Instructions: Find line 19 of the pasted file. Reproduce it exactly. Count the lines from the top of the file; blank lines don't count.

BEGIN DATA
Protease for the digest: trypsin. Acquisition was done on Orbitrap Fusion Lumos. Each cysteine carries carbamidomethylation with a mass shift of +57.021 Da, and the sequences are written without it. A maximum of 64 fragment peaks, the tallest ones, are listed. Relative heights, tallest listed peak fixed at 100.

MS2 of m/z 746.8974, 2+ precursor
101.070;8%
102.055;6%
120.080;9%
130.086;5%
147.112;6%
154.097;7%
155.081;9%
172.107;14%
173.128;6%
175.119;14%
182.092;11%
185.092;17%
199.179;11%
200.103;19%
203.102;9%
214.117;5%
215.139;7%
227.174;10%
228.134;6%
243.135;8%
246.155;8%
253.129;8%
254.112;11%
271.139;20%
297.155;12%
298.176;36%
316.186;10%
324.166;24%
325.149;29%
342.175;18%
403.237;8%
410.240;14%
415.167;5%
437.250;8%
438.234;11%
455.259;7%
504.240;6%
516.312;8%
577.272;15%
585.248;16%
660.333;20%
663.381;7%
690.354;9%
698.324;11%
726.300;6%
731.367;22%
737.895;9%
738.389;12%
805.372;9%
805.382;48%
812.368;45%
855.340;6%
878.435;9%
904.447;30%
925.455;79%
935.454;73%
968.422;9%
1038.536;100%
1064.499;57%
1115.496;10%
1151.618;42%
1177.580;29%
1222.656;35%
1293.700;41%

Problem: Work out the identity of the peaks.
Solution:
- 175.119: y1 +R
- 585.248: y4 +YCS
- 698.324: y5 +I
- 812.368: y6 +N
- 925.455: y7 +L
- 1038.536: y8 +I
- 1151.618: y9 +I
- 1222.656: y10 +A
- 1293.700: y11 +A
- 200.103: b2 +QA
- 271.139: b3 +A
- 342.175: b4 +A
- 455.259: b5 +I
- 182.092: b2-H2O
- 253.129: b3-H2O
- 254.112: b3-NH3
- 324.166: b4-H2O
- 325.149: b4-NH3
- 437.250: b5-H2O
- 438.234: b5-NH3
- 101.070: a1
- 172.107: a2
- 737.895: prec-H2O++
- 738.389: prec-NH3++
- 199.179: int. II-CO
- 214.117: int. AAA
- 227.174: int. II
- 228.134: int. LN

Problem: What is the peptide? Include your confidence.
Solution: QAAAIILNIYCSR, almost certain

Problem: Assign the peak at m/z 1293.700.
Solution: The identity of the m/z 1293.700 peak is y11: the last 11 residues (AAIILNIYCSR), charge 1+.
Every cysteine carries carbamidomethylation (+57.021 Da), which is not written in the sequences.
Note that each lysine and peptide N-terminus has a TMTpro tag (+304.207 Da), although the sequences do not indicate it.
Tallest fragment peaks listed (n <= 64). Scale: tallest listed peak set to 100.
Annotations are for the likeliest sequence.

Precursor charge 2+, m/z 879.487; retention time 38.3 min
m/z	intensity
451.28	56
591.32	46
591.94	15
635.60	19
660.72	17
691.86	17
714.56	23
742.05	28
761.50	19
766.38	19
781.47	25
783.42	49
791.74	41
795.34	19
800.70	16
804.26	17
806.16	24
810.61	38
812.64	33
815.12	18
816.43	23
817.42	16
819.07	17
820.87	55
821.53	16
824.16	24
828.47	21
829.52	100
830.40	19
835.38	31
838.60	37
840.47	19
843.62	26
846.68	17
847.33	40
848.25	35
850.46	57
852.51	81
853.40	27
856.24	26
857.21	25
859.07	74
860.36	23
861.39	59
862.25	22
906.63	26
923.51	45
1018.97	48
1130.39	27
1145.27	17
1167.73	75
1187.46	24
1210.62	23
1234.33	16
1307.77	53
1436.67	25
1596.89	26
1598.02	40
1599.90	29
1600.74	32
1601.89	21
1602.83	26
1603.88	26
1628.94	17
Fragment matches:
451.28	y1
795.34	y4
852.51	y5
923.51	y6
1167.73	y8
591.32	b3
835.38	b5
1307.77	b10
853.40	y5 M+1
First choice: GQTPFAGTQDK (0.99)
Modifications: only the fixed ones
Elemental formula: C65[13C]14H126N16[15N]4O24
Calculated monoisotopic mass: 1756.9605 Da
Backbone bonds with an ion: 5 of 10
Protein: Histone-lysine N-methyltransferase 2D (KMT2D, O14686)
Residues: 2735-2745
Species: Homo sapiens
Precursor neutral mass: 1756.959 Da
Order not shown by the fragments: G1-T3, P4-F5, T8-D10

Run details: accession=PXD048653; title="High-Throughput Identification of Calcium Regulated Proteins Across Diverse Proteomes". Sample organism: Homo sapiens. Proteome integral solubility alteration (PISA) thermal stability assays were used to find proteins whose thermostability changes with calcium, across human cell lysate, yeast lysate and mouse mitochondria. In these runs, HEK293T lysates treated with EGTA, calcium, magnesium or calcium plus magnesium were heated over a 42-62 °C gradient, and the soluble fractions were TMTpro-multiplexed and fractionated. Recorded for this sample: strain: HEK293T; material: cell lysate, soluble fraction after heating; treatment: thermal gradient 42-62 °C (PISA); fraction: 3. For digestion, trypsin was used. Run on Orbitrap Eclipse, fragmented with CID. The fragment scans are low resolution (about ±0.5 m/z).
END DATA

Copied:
215.139;7%